I read a fascinating article about Google X, the X representing 10; making problems 10 times better in a timeframe of 10 years. This part of the company is challenged to produce “moonshots”. At Google, a moonshot has three criteria. First, it can potentially solve a really big problem for the world. Second, it has to have radical, almost science fiction-like technology. Finally, it has to show progress, giving it a glimmer of hope that it could actually be possible.
A lot has been written about the role of failure in successful innovation. A high tolerance of failure is an essential characteristic of successful breakthrough innovation. This is best exemplified in entrepreneurial start-ups that have a relatively low success rate. There is a tough “survival of the fittest” characteristic. Indeed, savvy venture capitalists look on experience of failure in an entrepreneur’s history as a positive characteristic for the next investment.
When it comes to large organisations, there is much less tolerance of high rates of failure. Shareholders reading quarterly earnings reports generally expect an incremental improvement on the previous quarter and definitely against the quarter in the previous year. This stimulates incremental thinking throughout the whole company. Even if units are established to focus on breakthrough innovation, it’s often difficult to integrate the people and projects into the mainstream organisation.
Expectations are a big issue in this scenario of innovation. If senior leaders at Google expect a high output from Google X they would be sadly disappointed. But they explicitly reward failure.
It’s not really the failure itself that’s important; it’s the willingness to try new things. If you’re scared of failing, you’re less likely to try something new, different and risky. Over time, particularly if management deeds don’t match the words, people become less willing to reach for audacious goals, unless they see an incentive to do so, and are confident that it won’t harm them.
Often in large companies, career development involves a good answer to the question, “what have you launched?”. If it’s your own money and some external investment funds, given in the hope that your risky new opportunity will work, that’s a whole different ball game to working inside a large company with a budget from which a return on investment is a must.
As the wonderfully named Astro Teller, the head of Google X says, “You must reward people for failing. If not, they won’t take risks and make breakthroughs. If you don’t reward failure, people will hang on to a doomed idea for fear of the consequences. That wastes time and saps an organisation’s spirit.”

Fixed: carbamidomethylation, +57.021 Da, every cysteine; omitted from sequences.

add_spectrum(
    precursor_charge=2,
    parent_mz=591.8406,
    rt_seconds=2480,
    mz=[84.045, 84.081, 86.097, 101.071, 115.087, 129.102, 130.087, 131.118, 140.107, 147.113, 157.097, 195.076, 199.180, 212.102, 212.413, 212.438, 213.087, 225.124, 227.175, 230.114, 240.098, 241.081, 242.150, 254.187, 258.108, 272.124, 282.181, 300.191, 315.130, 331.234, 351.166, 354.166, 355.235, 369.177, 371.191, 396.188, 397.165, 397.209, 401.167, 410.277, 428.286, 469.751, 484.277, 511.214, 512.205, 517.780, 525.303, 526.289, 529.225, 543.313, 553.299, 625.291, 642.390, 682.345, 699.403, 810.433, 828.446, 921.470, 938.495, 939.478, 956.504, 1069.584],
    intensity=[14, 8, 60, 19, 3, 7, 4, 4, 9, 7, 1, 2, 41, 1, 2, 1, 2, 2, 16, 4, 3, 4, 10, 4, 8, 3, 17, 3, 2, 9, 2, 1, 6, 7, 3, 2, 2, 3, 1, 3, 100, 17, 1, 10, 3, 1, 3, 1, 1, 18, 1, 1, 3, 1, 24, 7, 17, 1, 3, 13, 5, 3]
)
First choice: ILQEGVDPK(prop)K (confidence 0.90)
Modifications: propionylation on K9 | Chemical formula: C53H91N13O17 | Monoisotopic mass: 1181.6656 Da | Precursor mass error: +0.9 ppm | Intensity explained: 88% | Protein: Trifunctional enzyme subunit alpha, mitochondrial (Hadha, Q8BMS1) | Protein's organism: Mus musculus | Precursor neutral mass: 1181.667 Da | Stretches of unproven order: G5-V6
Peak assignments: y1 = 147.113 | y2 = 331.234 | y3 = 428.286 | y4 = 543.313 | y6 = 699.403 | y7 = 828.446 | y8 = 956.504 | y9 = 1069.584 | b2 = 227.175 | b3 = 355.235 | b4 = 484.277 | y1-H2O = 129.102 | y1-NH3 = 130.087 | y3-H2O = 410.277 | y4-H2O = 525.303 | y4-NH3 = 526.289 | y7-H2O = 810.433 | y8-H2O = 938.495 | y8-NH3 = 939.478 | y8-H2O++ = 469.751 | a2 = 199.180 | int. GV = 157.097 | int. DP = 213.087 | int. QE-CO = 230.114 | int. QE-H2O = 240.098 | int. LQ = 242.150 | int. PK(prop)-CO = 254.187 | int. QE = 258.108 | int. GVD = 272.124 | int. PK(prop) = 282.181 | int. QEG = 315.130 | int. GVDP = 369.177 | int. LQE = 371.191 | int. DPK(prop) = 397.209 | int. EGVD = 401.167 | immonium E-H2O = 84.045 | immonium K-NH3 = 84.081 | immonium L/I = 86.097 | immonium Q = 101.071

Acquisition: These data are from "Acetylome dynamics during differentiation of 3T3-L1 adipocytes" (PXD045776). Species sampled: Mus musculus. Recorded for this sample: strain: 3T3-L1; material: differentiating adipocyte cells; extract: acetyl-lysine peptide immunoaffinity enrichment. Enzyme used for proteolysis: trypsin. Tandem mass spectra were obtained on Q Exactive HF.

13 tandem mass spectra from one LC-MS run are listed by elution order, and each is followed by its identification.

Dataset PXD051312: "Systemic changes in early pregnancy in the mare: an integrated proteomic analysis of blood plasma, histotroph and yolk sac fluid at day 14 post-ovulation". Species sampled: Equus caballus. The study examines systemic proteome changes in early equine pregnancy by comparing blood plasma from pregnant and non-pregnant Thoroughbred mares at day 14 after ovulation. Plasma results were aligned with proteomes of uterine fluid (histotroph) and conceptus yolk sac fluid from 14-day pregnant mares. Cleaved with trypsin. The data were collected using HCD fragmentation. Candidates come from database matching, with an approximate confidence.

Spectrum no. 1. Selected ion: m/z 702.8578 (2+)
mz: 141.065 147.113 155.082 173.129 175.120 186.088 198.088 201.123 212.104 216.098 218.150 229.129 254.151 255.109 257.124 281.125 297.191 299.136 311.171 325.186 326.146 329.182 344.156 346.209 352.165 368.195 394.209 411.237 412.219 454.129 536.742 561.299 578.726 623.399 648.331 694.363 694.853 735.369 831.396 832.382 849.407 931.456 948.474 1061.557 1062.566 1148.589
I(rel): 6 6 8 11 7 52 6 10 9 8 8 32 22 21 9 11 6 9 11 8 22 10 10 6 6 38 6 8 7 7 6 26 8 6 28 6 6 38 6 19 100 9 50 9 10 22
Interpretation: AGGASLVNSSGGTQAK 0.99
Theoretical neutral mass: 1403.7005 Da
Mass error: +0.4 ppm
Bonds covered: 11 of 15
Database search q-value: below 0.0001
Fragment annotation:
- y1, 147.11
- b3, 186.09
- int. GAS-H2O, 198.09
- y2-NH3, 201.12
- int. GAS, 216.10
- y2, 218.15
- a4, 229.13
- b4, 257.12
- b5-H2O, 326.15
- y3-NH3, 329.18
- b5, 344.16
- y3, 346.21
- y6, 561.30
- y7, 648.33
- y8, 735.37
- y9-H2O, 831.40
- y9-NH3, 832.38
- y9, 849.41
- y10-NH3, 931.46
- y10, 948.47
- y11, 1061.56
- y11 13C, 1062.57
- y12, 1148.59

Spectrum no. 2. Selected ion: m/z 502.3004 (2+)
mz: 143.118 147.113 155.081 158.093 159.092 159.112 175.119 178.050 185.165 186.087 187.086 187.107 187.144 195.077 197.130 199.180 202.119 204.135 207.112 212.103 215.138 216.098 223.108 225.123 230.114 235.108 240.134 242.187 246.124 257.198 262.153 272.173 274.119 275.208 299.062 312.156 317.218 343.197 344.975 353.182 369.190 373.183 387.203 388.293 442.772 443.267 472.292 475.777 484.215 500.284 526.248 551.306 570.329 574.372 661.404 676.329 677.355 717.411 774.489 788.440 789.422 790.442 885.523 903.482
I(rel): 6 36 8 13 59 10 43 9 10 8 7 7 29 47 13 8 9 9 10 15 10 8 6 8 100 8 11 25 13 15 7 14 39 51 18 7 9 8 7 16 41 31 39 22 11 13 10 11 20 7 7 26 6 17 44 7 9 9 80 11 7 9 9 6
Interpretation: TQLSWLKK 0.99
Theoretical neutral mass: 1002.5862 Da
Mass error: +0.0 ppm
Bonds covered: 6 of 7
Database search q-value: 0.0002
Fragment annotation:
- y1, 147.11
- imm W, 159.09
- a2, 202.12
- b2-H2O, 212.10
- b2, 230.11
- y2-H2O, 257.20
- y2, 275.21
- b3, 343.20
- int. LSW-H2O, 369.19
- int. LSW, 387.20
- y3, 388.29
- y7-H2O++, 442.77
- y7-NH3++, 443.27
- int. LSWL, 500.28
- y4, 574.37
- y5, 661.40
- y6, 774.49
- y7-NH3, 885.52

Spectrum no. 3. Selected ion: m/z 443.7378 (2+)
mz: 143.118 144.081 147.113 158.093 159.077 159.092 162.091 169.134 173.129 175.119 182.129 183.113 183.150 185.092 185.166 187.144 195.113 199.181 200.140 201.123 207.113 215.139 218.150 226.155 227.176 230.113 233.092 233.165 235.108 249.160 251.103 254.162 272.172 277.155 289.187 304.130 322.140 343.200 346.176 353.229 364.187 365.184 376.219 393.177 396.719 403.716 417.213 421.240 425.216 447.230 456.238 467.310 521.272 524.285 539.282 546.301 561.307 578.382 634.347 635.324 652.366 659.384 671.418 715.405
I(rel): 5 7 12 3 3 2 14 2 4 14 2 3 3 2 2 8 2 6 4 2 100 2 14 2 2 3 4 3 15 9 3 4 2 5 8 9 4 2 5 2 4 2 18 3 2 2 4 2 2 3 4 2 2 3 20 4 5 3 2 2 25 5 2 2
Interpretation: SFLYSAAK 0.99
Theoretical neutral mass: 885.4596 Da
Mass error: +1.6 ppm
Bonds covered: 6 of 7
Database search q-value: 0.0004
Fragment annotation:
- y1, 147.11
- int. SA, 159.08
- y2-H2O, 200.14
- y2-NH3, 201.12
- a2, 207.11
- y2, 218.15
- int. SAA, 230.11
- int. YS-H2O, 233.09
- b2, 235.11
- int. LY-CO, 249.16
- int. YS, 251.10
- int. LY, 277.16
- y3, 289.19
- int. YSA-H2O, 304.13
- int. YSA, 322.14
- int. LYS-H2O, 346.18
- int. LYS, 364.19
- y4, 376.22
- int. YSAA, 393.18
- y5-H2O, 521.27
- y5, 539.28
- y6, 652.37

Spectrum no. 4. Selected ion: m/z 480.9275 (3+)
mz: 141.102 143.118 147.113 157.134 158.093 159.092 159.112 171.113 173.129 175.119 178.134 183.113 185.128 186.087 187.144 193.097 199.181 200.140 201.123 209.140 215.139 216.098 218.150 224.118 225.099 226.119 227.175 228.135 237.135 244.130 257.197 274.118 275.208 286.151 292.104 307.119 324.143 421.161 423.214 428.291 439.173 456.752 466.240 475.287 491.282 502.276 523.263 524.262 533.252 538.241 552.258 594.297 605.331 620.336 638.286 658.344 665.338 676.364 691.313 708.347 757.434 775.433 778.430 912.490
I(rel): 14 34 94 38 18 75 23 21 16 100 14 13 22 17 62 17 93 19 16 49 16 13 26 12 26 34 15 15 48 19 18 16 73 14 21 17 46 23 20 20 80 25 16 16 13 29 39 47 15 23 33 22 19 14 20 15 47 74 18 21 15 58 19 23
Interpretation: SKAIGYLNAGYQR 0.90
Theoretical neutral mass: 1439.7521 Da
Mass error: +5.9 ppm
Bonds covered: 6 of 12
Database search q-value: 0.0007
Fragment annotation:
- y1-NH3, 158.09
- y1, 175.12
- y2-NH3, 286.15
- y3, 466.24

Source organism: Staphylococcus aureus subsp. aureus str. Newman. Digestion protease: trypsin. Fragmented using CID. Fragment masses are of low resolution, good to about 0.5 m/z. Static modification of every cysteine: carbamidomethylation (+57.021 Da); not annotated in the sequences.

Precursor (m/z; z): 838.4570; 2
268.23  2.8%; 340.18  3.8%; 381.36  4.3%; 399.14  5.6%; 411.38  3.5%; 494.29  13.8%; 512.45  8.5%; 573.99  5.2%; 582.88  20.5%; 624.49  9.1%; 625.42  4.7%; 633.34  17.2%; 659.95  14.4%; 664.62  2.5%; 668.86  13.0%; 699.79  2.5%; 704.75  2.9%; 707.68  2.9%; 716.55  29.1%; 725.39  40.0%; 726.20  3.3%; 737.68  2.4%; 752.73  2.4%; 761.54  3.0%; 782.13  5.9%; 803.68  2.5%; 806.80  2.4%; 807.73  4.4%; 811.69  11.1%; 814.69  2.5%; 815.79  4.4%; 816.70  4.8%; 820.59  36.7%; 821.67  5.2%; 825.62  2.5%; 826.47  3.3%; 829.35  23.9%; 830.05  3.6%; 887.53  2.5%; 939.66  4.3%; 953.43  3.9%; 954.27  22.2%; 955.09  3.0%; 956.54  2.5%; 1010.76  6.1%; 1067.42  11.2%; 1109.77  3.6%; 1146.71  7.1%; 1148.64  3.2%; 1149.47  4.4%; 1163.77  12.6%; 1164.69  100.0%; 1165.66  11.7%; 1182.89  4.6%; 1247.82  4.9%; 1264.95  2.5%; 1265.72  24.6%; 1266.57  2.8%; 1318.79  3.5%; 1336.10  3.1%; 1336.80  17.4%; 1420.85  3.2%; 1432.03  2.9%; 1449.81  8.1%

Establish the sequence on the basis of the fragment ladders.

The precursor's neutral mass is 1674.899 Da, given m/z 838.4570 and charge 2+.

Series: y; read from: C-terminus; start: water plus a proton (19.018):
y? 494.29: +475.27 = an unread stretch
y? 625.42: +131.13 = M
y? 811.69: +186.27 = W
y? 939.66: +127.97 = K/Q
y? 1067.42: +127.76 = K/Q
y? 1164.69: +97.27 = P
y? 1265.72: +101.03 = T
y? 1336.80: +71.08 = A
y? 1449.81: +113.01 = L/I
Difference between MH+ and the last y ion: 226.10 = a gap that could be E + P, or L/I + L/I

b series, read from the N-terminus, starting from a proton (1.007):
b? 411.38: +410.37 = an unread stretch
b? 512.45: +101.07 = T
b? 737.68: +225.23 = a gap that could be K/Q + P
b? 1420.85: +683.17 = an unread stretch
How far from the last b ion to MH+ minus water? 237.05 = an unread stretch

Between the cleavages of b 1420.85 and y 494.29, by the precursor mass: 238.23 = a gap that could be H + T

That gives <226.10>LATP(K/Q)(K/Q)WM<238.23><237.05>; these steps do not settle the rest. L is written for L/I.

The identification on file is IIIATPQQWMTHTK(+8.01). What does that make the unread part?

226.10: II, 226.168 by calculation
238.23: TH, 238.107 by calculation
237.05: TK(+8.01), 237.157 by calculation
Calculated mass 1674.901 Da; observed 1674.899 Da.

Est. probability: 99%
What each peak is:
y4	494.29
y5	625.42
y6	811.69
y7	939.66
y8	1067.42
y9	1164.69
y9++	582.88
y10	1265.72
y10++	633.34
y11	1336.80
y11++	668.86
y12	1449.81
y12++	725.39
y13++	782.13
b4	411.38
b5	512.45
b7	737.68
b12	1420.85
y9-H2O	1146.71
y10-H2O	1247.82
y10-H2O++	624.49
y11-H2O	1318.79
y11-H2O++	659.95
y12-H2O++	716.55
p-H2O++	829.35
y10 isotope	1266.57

Teller makes a very good point here about portfolio efficiency. If people are not concerned about retribution for failure, they are more likely to call out a bad project sooner rather than later. That way time, attention and resources can be moved to more attractive options. The efficiency angle also comes through in the “Smartfailing” concept coined by Stefan Lindegaard and Hutch Carpenter. The idea is to find out quickly what is unlikely to work and can therefore be abandoned without wasting too much time and money.
Tolerance of failure is not an acceptance of incompetence. Smart people are still needed, and it’s likely they won’t repeat mistakes or blindly follow routes previously shown not to work.
The lessons for me are:
– Focus on big problems.
– Success is a small number of big initiatives hitting the market.
– Accept a high failure rate.
– Reward people for competent audacity.
Google X clearly doesn’t need to succeed at everything; it just needs one or two. I look forward to finding out what they will be.
image credit: techjaja.com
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Kevin McFarthing runs the Innovation Fixer consultancy, helping companies to improve the output and efficiency of their innovation, and to implement Open Innovation. He spent 17 years with Reckitt Benckiser in innovation leadership positions, and also has experience in life sciences.